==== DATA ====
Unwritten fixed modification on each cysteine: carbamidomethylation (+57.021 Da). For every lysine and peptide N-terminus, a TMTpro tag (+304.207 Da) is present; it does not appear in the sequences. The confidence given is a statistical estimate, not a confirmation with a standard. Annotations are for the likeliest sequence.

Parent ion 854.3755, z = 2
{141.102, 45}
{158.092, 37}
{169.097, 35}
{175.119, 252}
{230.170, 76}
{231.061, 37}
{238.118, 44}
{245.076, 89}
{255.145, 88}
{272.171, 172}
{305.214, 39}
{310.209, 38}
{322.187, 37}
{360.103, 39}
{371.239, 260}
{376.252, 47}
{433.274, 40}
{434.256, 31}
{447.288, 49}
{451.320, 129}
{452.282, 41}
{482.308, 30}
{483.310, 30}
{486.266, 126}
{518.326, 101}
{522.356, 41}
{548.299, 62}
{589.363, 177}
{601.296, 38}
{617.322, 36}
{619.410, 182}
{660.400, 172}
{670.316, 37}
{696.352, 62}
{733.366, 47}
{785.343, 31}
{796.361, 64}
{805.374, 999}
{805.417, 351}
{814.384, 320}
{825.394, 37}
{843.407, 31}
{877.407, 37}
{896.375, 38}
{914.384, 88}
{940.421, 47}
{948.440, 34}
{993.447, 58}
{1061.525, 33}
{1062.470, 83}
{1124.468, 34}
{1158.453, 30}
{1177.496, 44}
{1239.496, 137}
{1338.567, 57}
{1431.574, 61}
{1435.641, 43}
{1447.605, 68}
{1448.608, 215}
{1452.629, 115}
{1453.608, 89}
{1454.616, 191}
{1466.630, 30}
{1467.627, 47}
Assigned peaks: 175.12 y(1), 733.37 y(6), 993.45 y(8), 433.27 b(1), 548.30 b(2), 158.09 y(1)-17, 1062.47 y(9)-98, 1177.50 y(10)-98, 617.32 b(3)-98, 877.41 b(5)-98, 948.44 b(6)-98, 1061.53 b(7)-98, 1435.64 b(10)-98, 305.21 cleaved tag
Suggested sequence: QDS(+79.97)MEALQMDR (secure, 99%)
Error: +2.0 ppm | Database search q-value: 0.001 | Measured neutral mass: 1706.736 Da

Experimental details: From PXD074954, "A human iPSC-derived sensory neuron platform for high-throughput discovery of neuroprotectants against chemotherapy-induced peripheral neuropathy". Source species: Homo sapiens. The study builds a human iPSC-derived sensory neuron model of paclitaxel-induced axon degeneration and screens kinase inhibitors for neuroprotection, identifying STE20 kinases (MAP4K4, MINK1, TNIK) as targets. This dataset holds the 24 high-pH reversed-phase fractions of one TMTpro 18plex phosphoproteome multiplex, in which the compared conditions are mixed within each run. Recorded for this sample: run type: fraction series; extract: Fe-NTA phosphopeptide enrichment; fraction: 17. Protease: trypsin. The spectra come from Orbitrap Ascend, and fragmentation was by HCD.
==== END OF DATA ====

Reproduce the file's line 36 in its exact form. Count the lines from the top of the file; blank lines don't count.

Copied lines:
{696.352, 62}